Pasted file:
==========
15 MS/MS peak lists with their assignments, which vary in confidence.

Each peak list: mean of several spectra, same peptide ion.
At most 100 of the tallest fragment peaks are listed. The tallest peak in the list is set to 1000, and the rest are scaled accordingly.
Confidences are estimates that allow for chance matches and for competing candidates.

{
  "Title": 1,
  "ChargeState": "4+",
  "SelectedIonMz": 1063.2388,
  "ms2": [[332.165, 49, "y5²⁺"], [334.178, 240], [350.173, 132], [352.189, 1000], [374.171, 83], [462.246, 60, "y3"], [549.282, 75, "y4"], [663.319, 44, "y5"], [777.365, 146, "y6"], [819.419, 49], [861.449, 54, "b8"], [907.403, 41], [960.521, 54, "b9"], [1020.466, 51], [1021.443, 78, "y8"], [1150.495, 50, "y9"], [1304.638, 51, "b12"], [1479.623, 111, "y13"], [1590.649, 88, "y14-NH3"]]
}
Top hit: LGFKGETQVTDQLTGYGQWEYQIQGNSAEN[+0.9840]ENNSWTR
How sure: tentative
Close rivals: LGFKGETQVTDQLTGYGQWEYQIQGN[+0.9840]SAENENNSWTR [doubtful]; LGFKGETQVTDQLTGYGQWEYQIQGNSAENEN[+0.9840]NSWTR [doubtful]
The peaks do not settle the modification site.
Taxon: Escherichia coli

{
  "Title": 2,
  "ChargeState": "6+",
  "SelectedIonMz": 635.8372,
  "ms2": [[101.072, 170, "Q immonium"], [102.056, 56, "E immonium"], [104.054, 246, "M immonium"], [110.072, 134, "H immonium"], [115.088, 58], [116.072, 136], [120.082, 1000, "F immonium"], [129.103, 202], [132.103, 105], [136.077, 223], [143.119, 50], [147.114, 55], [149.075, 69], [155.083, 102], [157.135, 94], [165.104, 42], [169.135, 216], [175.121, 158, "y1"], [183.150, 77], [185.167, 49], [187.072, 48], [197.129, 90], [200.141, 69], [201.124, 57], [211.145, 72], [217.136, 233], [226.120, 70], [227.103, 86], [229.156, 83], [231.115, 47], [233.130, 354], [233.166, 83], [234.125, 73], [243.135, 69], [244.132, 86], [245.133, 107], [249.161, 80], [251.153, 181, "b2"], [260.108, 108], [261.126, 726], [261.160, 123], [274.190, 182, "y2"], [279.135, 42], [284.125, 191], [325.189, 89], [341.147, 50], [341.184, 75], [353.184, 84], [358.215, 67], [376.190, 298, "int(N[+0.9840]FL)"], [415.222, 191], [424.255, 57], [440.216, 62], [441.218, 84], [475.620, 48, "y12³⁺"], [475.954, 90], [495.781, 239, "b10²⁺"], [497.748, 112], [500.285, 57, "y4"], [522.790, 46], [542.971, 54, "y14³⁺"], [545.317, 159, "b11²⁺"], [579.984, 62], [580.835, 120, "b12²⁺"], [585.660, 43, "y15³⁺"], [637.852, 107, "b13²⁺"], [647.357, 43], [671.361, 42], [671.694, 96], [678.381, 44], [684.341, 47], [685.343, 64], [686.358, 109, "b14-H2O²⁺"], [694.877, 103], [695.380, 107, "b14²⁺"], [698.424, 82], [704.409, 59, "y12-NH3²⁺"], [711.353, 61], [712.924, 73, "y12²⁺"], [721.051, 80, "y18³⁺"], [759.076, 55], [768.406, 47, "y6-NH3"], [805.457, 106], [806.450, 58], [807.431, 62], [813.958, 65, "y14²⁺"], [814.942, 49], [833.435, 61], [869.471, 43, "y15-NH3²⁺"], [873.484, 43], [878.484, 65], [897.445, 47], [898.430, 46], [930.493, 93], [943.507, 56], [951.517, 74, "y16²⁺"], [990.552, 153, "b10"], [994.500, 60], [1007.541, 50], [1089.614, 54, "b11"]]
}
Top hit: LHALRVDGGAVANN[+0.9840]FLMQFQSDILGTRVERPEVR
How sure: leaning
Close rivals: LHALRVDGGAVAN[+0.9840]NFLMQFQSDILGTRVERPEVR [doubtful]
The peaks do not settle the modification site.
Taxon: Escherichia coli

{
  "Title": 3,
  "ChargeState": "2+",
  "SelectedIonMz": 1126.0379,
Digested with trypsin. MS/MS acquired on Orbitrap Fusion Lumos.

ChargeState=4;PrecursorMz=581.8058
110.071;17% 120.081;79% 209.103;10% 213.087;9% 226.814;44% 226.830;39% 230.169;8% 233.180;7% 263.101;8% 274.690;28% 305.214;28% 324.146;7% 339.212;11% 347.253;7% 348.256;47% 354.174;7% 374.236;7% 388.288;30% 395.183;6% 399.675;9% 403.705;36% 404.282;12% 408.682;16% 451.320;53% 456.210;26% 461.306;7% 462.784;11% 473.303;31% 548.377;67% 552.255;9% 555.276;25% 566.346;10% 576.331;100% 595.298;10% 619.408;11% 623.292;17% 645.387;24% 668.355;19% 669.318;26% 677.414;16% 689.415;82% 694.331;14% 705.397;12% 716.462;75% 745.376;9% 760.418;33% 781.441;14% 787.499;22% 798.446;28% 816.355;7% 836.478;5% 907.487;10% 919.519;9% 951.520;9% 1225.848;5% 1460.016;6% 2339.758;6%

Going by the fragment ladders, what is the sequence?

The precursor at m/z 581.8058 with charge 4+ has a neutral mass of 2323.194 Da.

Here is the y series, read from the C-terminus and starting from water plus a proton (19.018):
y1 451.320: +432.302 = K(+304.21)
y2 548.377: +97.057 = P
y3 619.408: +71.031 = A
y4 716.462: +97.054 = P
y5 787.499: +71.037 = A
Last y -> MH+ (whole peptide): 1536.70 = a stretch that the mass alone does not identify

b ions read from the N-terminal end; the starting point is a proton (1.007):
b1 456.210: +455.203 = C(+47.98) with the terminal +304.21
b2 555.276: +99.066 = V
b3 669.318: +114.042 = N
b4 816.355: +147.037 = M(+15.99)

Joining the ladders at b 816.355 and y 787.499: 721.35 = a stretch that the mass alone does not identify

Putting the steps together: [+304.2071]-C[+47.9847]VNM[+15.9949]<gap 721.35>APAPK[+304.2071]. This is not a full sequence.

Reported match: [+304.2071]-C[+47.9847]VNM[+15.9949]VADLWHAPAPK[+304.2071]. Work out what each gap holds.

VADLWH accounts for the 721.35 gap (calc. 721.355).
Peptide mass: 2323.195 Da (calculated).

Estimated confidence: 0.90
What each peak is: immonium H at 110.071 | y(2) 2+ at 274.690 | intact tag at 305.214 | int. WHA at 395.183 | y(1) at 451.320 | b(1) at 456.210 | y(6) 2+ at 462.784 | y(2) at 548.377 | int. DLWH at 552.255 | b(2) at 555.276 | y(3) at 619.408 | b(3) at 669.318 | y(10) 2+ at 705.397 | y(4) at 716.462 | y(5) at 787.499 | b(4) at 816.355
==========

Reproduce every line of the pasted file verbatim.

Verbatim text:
15 MS/MS peak lists with their assignments, which vary in confidence.

Each peak list: mean of several spectra, same peptide ion.
At most 100 of the tallest fragment peaks are listed. The tallest peak in the list is set to 1000, and the rest are scaled accordingly.
Confidences are estimates that allow for chance matches and for competing candidates.

{
  "Title": 1,
  "ChargeState": "4+",
  "SelectedIonMz": 1063.2388,
  "ms2": [[332.165, 49, "y5²⁺"], [334.178, 240], [350.173, 132], [352.189, 1000], [374.171, 83], [462.246, 60, "y3"], [549.282, 75, "y4"], [663.319, 44, "y5"], [777.365, 146, "y6"], [819.419, 49], [861.449, 54, "b8"], [907.403, 41], [960.521, 54, "b9"], [1020.466, 51], [1021.443, 78, "y8"], [1150.495, 50, "y9"], [1304.638, 51, "b12"], [1479.623, 111, "y13"], [1590.649, 88, "y14-NH3"]]
}
Top hit: LGFKGETQVTDQLTGYGQWEYQIQGNSAEN[+0.9840]ENNSWTR
How sure: tentative
Close rivals: LGFKGETQVTDQLTGYGQWEYQIQGN[+0.9840]SAENENNSWTR [doubtful]; LGFKGETQVTDQLTGYGQWEYQIQGNSAENEN[+0.9840]NSWTR [doubtful]
The peaks do not settle the modification site.
Taxon: Escherichia coli

{
  "Title": 2,
  "ChargeState": "6+",
  "SelectedIonMz": 635.8372,
  "ms2": [[101.072, 170, "Q immonium"], [102.056, 56, "E immonium"], [104.054, 246, "M immonium"], [110.072, 134, "H immonium"], [115.088, 58], [116.072, 136], [120.082, 1000, "F immonium"], [129.103, 202], [132.103, 105], [136.077, 223], [143.119, 50], [147.114, 55], [149.075, 69], [155.083, 102], [157.135, 94], [165.104, 42], [169.135, 216], [175.121, 158, "y1"], [183.150, 77], [185.167, 49], [187.072, 48], [197.129, 90], [200.141, 69], [201.124, 57], [211.145, 72], [217.136, 233], [226.120, 70], [227.103, 86], [229.156, 83], [231.115, 47], [233.130, 354], [233.166, 83], [234.125, 73], [243.135, 69], [244.132, 86], [245.133, 107], [249.161, 80], [251.153, 181, "b2"], [260.108, 108], [261.126, 726], [261.160, 123], [274.190, 182, "y2"], [279.135, 42], [284.125, 191], [325.189, 89], [341.147, 50], [341.184, 75], [353.184, 84], [358.215, 67], [376.190, 298, "int(N[+0.9840]FL)"], [415.222, 191], [424.255, 57], [440.216, 62], [441.218, 84], [475.620, 48, "y12³⁺"], [475.954, 90], [495.781, 239, "b10²⁺"], [497.748, 112], [500.285, 57, "y4"], [522.790, 46], [542.971, 54, "y14³⁺"], [545.317, 159, "b11²⁺"], [579.984, 62], [580.835, 120, "b12²⁺"], [585.660, 43, "y15³⁺"], [637.852, 107, "b13²⁺"], [647.357, 43], [671.361, 42], [671.694, 96], [678.381, 44], [684.341, 47], [685.343, 64], [686.358, 109, "b14-H2O²⁺"], [694.877, 103], [695.380, 107, "b14²⁺"], [698.424, 82], [704.409, 59, "y12-NH3²⁺"], [711.353, 61], [712.924, 73, "y12²⁺"], [721.051, 80, "y18³⁺"], [759.076, 55], [768.406, 47, "y6-NH3"], [805.457, 106], [806.450, 58], [807.431, 62], [813.958, 65, "y14²⁺"], [814.942, 49], [833.435, 61], [869.471, 43, "y15-NH3²⁺"], [873.484, 43], [878.484, 65], [897.445, 47], [898.430, 46], [930.493, 93], [943.507, 56], [951.517, 74, "y16²⁺"], [990.552, 153, "b10"], [994.500, 60], [1007.541, 50], [1089.614, 54, "b11"]]
}
Top hit: LHALRVDGGAVANN[+0.9840]FLMQFQSDILGTRVERPEVR
How sure: leaning
Close rivals: LHALRVDGGAVAN[+0.9840]NFLMQFQSDILGTRVERPEVR [doubtful]
The peaks do not settle the modification site.
Taxon: Escherichia coli

{
  "Title": 3,
  "ChargeState": "2+",
  "SelectedIonMz": 1126.0379,
Digested with trypsin. MS/MS acquired on Orbitrap Fusion Lumos.

ChargeState=4;PrecursorMz=581.8058
110.071;17% 120.081;79% 209.103;10% 213.087;9% 226.814;44% 226.830;39% 230.169;8% 233.180;7% 263.101;8% 274.690;28% 305.214;28% 324.146;7% 339.212;11% 347.253;7% 348.256;47% 354.174;7% 374.236;7% 388.288;30% 395.183;6% 399.675;9% 403.705;36% 404.282;12% 408.682;16% 451.320;53% 456.210;26% 461.306;7% 462.784;11% 473.303;31% 548.377;67% 552.255;9% 555.276;25% 566.346;10% 576.331;100% 595.298;10% 619.408;11% 623.292;17% 645.387;24% 668.355;19% 669.318;26% 677.414;16% 689.415;82% 694.331;14% 705.397;12% 716.462;75% 745.376;9% 760.418;33% 781.441;14% 787.499;22% 798.446;28% 816.355;7% 836.478;5% 907.487;10% 919.519;9% 951.520;9% 1225.848;5% 1460.016;6% 2339.758;6%

Going by the fragment ladders, what is the sequence?

The precursor at m/z 581.8058 with charge 4+ has a neutral mass of 2323.194 Da.

Here is the y series, read from the C-terminus and starting from water plus a proton (19.018):
y1 451.320: +432.302 = K(+304.21)
y2 548.377: +97.057 = P
y3 619.408: +71.031 = A
y4 716.462: +97.054 = P
y5 787.499: +71.037 = A
Last y -> MH+ (whole peptide): 1536.70 = a stretch that the mass alone does not identify

b ions read from the N-terminal end; the starting point is a proton (1.007):
b1 456.210: +455.203 = C(+47.98) with the terminal +304.21
b2 555.276: +99.066 = V
b3 669.318: +114.042 = N
b4 816.355: +147.037 = M(+15.99)

Joining the ladders at b 816.355 and y 787.499: 721.35 = a stretch that the mass alone does not identify

Putting the steps together: [+304.2071]-C[+47.9847]VNM[+15.9949]<gap 721.35>APAPK[+304.2071]. This is not a full sequence.

Reported match: [+304.2071]-C[+47.9847]VNM[+15.9949]VADLWHAPAPK[+304.2071]. Work out what each gap holds.

VADLWH accounts for the 721.35 gap (calc. 721.355).
Peptide mass: 2323.195 Da (calculated).

Estimated confidence: 0.90
What each peak is: immonium H at 110.071 | y(2) 2+ at 274.690 | intact tag at 305.214 | int. WHA at 395.183 | y(1) at 451.320 | b(1) at 456.210 | y(6) 2+ at 462.784 | y(2) at 548.377 | int. DLWH at 552.255 | b(2) at 555.276 | y(3) at 619.408 | b(3) at 669.318 | y(10) 2+ at 705.397 | y(4) at 716.462 | y(5) at 787.499 | b(4) at 816.355